Choosing music for your wedding should be one of the planning stage’s more joyous decisions. It should be done together, as a couple, and while it can be overwhelming (like everything else about the wedding), it can be simplified if you separate the decisions into ‘categories.’ There is appropriate music for religious ceremonies, secular weddings and ethnic weddings.

    At almost every wedding ceremony, music is played while the guests are being seated. The next musical change should be for the formal seatings (grandparents and parents). Usually this is the same music that is played for the bridesmaids. Starting one piece and beginning another properly requires time. But there will always be a bride who wants a separate piece played for the ‘formals’ and one for the ‘maids.’

    If children are in your ceremony, they should walk after your honor attendant, but before the bride. Next, the doors will be closed. The musicians will end the selection and simply wait a few seconds before starting the bride’s music. The doors are opened, and out comes the beautiful bride, usually escorted by her father (but I have seen dozens of variations on this). The bride and her escort should enter to the most dramatic musical choice of the wedding.

    Most brides will choose Mendelssohn’s classic ‘Wedding March’ or Lohengrin’s ‘Bridal Chorus’ (Here Comes the Bride). I have heard Handel’s ‘Arrival of the Queen of Sheba,’ and the very dramatic ‘Trumpet Voluntary’ played by a trumpeter. Other favorites include Pachelbel’s ‘Canon in D,’ Beethoven’s ‘Ode to Joy’ and Bach’s ‘Jesu.’

    If the wedding is an Orthodox Jewish one, the bride may be accompanied by a klezmer band. In more casual weddings, any piece can be played. I have suggested that couples listen to Cole Porter’s ‘Love Songs’ or Oscar Peterson’s ‘Classic Music Suite.’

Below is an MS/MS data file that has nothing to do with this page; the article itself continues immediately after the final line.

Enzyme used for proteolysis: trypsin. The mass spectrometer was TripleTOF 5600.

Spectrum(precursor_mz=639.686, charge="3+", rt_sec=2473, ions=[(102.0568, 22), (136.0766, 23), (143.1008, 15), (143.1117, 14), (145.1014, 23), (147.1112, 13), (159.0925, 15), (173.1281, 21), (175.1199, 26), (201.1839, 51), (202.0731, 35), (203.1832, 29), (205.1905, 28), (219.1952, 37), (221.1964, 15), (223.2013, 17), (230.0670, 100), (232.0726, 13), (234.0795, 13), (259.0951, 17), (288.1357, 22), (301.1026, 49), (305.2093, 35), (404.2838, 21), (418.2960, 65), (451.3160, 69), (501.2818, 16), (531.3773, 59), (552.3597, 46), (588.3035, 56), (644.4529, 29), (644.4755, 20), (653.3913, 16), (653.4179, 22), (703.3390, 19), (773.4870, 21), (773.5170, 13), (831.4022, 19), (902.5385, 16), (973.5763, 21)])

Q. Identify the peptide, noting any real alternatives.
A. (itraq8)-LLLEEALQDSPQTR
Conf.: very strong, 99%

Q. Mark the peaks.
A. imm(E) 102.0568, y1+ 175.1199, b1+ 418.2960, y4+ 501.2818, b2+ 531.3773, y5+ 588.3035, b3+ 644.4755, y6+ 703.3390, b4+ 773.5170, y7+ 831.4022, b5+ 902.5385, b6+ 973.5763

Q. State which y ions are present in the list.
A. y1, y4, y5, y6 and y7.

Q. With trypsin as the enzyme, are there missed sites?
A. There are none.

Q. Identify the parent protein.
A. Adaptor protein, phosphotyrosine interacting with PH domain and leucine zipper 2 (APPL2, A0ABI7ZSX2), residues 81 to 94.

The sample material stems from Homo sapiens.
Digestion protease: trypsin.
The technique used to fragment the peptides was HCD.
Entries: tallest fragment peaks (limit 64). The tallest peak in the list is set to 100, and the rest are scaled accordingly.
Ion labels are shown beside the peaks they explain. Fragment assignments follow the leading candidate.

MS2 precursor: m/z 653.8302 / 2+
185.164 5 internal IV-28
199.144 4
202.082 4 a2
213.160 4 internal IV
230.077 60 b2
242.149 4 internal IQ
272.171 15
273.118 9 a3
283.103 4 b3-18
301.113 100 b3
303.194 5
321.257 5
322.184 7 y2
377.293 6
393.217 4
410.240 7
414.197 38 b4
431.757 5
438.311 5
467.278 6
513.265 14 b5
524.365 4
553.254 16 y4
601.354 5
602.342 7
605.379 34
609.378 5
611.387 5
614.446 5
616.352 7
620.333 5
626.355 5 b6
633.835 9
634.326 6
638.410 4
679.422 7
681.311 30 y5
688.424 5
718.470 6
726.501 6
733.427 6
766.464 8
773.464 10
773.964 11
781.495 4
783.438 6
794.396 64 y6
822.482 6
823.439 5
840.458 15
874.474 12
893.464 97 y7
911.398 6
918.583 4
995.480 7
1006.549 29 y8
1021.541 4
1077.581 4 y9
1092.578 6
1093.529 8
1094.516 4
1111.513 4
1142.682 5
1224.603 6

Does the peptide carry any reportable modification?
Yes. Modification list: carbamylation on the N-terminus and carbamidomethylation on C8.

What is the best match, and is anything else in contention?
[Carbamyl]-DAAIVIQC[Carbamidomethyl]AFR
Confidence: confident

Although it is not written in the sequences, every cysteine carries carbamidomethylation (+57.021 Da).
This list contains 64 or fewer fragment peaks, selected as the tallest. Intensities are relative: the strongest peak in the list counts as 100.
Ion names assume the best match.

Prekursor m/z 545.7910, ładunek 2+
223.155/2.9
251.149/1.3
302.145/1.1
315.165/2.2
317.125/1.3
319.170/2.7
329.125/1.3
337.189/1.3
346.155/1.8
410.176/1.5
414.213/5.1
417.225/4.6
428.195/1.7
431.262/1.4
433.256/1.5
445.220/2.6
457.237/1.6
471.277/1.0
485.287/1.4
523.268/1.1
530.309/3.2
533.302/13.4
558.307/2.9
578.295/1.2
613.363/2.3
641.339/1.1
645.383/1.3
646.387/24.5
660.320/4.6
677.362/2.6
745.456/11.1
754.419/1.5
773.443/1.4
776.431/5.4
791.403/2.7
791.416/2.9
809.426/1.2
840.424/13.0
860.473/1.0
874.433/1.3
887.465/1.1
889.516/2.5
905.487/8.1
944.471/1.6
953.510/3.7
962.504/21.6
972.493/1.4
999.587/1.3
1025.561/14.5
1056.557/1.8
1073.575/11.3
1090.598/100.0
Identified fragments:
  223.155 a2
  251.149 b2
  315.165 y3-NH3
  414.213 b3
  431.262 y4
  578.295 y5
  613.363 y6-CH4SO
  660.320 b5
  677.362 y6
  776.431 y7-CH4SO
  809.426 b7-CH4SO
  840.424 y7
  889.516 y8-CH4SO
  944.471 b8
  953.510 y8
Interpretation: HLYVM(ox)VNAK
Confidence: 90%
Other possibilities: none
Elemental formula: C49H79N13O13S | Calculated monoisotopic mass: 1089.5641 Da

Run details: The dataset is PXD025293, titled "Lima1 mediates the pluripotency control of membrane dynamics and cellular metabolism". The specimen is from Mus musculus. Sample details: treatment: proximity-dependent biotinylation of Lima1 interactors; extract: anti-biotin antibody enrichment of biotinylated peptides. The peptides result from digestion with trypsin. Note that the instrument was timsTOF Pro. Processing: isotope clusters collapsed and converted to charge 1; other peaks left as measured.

Most party stores have bridal sections and CDs with bridal music selections. You may want to invest in one to get a general overview. These include such classics as Handel’s ‘Hornpipe,’ Vivaldi’s ‘Spring,’ Mozart’s ‘Adagio from Sonata in E-Flat’ and his ‘Eine kleine Nachtmusik.’ Some brides choose to have a solo sung, with some of the more popular selections being ‘Pie Jesu,’ made popular by Charlotte Church, or ‘Panis Angelicus’ and ‘Ave Maria,’ two more formal selections. I have also heard soloists do ‘Amazing Grace,’ ‘My Girl’ and even ‘All You Need is Love.’

    In the Saint Louis area, we are blessed with many fine chamber ensembles and string quartets, which are sometimes accompanied by a flautist or harp. Recessional music should be light-hearted and joyous. If you have brought in a klezmer band, the very infectious ‘Siman Tov U Mazel Tov’ evokes clapping. Some couples choose a bagpiper or even a children’s choir. Especially  memorable for me were the joyous voices of a gospel group that led the couple out to their awaiting vehicle and continued to sing as the guests left the church.

    Decisions for the reception music are especially important, as music is considered the life of the party. Good bands will have guests on their feet and dancing all night long. The bridal reception is a jubilant feast, the celebration of what preceded it, a serious and meaningful rite of passage. Try to find a DJ or band that will play music that best represents you as a couple.

    After that, you have one more thing to do: live happily ever after.